Lift/Velocity
Relationship Problems
If
so instructed by your teacher, print out a worksheet page for these
problems.
Open the slide
called Velocity Effects (with text)
and read the explanation on how lift varies with the square of the velocity.
At the bottom of
the Mass and Velocity Effects slide is a problem that supplies weight
and velocity data. Let's work through that problem and discover the
effect a large change in weight has upon velocity.
The problem gives
us a 15,000 pound airplane with 5,000 pounds of fuel traveling at 250
mph. The lift must equal a total weight of 20,000 pounds, which is equal
to the velocity squared multiplied by some constant (assuming constant
air density) . Therefore, we have L = k V^{2}. Solving for k,
k = L/ V^{2 }, and substituting in our data, k = 20,000 pounds/
(250 mph)^{2} = 0.32 poundshours^{2}/mile^{2}.
Now we wish to know the velocity the pilot should maintain to hold the
same altitude after he has burned half of his fuel. Our weight (and
necessarily lift) becomes 17,500 pounds, which is then equal to 0.32
V^{2}. Solving for V, V = (17,500/0.32)^{1/2} = 234
mph.
You may have been
wondering about the photo of the "Spirit of St. Louis" above. We will
now use our lift/velocity relationship information on an imaginary flight
in the Spirit of St. Louis where we again maintain altitude. Data needed
to continue is found at "Ryan,
Spirit of St. Louis." (http://en.wikipedia.org/wiki/Spirit_of_St._Louis)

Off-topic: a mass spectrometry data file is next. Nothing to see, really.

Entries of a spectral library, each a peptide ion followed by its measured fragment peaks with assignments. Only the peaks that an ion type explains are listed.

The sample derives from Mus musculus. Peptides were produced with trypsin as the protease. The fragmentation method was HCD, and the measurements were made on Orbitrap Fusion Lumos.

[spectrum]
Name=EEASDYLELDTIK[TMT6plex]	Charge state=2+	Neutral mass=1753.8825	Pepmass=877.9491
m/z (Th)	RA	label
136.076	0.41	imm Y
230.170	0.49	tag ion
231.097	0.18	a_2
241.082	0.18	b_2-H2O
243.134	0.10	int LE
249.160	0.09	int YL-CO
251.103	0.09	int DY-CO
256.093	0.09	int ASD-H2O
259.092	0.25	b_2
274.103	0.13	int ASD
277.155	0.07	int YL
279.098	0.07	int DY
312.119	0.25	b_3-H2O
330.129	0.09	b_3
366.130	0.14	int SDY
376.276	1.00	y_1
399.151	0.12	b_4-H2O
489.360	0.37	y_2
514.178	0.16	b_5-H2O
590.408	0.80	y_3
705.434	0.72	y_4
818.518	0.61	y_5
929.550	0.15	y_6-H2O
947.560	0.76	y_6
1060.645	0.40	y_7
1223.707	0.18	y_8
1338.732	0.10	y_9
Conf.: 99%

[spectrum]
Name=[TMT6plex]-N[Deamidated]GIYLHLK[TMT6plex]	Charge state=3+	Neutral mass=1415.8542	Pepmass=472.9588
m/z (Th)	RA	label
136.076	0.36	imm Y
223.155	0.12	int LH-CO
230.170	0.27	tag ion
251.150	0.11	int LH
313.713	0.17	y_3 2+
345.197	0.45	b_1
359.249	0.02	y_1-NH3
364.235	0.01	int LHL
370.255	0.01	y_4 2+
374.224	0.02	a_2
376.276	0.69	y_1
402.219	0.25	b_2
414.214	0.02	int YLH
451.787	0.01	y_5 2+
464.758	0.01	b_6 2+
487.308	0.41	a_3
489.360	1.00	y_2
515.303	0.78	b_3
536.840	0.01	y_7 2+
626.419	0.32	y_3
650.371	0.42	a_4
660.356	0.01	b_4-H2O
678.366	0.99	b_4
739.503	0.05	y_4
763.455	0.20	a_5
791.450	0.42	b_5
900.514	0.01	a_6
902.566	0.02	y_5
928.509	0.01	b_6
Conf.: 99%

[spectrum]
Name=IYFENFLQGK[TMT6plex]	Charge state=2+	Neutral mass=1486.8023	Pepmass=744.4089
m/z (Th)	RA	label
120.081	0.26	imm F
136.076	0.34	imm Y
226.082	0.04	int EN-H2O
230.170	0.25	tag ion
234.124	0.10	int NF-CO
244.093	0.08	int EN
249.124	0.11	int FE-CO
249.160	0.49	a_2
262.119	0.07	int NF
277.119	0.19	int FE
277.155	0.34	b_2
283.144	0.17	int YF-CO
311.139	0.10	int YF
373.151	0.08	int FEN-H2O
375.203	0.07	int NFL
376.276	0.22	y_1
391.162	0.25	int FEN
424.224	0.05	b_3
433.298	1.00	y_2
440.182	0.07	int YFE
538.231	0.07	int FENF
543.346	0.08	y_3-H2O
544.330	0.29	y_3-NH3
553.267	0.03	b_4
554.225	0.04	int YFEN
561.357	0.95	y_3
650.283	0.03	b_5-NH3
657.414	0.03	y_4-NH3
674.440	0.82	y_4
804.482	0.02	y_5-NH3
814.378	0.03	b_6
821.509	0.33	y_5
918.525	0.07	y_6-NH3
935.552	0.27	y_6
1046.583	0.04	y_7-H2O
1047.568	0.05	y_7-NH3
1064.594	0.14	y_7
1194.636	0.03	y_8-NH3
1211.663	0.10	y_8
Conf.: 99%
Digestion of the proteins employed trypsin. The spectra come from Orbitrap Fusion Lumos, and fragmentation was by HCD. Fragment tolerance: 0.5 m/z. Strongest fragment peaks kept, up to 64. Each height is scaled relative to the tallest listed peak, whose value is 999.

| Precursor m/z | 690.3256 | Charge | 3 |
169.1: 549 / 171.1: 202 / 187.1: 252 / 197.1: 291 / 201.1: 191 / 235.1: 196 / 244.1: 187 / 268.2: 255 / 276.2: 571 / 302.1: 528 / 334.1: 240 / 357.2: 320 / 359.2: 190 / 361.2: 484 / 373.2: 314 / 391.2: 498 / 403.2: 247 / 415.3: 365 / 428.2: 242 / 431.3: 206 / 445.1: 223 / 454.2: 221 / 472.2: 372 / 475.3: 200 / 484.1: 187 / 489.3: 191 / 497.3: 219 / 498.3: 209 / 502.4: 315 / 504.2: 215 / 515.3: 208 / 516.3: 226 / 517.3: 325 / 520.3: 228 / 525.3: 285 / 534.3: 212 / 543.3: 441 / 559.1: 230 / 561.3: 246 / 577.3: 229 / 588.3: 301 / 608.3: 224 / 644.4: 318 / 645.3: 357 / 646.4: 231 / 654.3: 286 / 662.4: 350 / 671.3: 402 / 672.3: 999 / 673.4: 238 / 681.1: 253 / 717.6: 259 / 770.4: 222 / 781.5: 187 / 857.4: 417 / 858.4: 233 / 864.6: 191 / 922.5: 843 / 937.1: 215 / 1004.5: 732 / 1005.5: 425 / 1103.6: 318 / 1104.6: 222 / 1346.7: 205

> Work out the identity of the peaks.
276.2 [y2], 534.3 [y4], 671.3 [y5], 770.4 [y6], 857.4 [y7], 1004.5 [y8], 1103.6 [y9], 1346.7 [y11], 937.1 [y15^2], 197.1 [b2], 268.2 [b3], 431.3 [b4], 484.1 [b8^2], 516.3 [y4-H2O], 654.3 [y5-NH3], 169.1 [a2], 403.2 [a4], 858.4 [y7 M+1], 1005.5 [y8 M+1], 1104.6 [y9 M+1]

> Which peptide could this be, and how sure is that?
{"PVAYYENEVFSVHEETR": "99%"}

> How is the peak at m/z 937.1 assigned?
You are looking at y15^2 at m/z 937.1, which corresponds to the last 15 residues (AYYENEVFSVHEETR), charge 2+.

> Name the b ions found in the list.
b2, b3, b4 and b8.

Find "k" as above
using the Spirit of St. Louis maximum velocity and the takeoff weight
less 20 kg (an arbitrary amount of fuel to attain maximum velocity).
Once you have determined k, write an equation for velocity as a function
of lift (as in our example). V= __________.
 Using a function
grapher, graph this equation (default window settings are acceptable).
Do you recognize the graph? It is a ______________.
 Now key in the
following RANGE window values: xmin=1000, xmax=2500, xscl=100, ymin=120,
ymax=220, yscl=10, and graph the equation. Because the domain and
range are limited to real Spirit of St. Louis values, the curvature
of the parabola segment is limited.
 Return to the
equation and solve it for lift. L= ________________. Graph the equation.
Then exchange the x and y values in the RANGE window; that is, key
in: xmin=120, xmax=220, xscl=10, ymin=1000, ymax=2500, yscl=100, and
graph. The parabola segment now opens upwards, instead of to the side.
Note:
You may wish to try this for other aircraft